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File photo dated 07/08/13 of the Palace of Westminster, which contains the House of Commons and the House of Lords, in London, as support for House of Lords reform is predicted to increase if peers obstruct or delay Brexit, new research claims. PRESS ASSOCIATION Photo. Issue date: Monday February 20, 2017. An ICM survey for Change Britain, which campaigns on the terms of Brexit, found 43% of respondents are more likely to back abolition or reform compared to 12% who are less likely in such circumstances. See PA story POLITICS Brexit Poll. Photo credit should read: Stefan Rousseau/PA Wire

The Government should be prepared to vote against new EU measures it believes are not in the national interest, even as it negotiates Britain withdrawal from the bloc, MPs have said.
The Commons European Scrutiny Committee said, while it did not want the UK to be seen in Brussels a "wrecker", EU legislative changes could make a "significant difference" to the context of the Brexit negotiation.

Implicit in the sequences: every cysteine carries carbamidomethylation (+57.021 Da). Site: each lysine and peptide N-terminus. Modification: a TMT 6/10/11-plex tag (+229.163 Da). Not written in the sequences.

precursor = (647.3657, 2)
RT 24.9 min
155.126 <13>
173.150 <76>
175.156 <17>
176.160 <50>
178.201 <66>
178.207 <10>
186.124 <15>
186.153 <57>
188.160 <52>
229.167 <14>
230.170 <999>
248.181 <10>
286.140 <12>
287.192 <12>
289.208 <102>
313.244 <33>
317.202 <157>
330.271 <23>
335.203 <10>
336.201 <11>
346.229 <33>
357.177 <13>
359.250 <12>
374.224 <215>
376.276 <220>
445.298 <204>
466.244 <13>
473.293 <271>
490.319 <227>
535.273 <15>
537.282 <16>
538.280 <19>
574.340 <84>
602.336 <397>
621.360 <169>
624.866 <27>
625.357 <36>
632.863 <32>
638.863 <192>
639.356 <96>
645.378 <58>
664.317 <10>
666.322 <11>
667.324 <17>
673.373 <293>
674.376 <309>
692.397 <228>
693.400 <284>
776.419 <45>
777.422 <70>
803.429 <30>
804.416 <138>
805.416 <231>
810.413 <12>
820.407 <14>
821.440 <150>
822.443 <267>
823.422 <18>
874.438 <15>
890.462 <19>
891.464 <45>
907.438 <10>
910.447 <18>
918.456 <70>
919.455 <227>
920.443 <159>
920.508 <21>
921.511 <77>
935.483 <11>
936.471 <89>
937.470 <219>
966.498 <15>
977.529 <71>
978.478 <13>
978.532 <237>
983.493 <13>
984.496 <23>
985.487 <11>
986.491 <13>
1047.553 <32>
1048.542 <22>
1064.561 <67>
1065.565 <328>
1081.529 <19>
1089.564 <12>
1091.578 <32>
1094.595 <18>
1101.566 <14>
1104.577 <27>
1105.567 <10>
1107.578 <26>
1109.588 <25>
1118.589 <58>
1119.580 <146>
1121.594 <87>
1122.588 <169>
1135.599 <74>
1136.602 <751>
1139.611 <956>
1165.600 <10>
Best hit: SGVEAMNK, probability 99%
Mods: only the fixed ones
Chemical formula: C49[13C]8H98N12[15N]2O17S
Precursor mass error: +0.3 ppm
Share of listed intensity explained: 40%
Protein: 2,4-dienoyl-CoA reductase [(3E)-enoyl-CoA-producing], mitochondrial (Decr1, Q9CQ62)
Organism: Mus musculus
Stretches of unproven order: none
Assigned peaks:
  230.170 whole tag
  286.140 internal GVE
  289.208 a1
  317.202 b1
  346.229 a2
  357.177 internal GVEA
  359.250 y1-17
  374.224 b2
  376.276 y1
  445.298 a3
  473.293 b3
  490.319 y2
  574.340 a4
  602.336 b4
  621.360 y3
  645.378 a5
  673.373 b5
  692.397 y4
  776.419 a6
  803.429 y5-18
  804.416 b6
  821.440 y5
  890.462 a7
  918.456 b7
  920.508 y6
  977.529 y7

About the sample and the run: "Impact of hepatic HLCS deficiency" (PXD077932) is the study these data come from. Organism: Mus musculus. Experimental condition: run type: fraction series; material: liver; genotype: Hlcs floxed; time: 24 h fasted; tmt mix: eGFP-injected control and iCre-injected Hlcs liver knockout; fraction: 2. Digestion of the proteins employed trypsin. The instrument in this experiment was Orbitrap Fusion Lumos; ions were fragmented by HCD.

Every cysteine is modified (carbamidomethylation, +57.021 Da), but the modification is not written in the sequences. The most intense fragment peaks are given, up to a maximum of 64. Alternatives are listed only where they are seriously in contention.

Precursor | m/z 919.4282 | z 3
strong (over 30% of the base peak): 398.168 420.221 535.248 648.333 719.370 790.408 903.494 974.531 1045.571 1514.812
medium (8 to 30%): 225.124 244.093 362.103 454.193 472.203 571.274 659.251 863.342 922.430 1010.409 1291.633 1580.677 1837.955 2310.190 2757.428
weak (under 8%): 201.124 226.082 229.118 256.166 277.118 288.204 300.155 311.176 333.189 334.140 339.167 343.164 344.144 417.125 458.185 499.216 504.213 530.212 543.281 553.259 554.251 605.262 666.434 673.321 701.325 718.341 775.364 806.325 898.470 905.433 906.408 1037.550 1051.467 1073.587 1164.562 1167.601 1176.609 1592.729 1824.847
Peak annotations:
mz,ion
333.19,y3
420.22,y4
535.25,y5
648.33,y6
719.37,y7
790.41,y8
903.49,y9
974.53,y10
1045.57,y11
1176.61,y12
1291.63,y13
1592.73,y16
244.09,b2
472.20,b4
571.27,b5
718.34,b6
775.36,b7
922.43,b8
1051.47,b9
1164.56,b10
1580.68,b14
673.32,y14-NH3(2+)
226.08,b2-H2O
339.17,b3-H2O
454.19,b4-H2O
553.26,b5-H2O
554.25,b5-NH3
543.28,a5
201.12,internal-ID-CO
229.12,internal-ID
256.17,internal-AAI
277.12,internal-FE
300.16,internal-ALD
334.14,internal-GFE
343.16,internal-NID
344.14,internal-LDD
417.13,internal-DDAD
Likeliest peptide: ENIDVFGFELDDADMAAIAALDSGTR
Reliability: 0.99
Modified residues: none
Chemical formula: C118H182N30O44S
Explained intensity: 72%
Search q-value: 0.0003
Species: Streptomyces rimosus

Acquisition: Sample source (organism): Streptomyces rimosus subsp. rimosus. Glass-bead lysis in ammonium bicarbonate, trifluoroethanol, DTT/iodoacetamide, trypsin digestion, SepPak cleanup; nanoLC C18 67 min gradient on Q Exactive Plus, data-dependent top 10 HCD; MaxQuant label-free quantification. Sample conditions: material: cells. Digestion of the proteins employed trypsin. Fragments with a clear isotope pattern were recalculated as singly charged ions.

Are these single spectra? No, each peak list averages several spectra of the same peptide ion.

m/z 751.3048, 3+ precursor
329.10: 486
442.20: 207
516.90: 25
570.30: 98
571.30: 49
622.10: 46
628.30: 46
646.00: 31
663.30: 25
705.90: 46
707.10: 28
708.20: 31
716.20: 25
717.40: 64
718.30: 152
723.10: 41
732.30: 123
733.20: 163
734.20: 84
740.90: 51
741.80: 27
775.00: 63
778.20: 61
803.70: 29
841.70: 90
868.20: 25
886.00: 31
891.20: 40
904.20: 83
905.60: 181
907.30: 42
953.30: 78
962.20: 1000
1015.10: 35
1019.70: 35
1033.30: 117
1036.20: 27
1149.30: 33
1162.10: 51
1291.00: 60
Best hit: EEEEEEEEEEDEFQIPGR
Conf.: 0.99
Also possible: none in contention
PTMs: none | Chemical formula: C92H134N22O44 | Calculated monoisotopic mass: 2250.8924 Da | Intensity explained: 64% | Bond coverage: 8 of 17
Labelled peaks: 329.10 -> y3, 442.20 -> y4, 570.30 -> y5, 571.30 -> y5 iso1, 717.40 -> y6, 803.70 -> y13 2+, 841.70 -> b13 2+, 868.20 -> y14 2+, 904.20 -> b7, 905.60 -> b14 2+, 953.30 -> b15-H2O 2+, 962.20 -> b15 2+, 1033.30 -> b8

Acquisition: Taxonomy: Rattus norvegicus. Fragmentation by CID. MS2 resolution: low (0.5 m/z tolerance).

It said it would be "imprudent" to assume measures currently under consideration would have no impact on the UK after 2019 and ministers should be ready to vote against those they considered to be misguided, rather than allow them to proceed by consensus.
"In negotiating exit, the UK Government needs to be alert to the negotiations on current business; it cannot start from the assumption that EU policy and legal frameworks are fixed," it said.
"Rather than driving away from a fixed petrol pump, Brexit is analogous to disengaging from mid-air refuelling. Both parties are moving; the challenge is to separate them without either losing momentum.
"We note that the UK on its own will not constitute a blocking minority. We consider that it may now be appropriate for the Government to be firm in its attitude to proposals it considers misguided, and to be readier to vote against such proposals if it does not manage to negotiate satisfactory changes."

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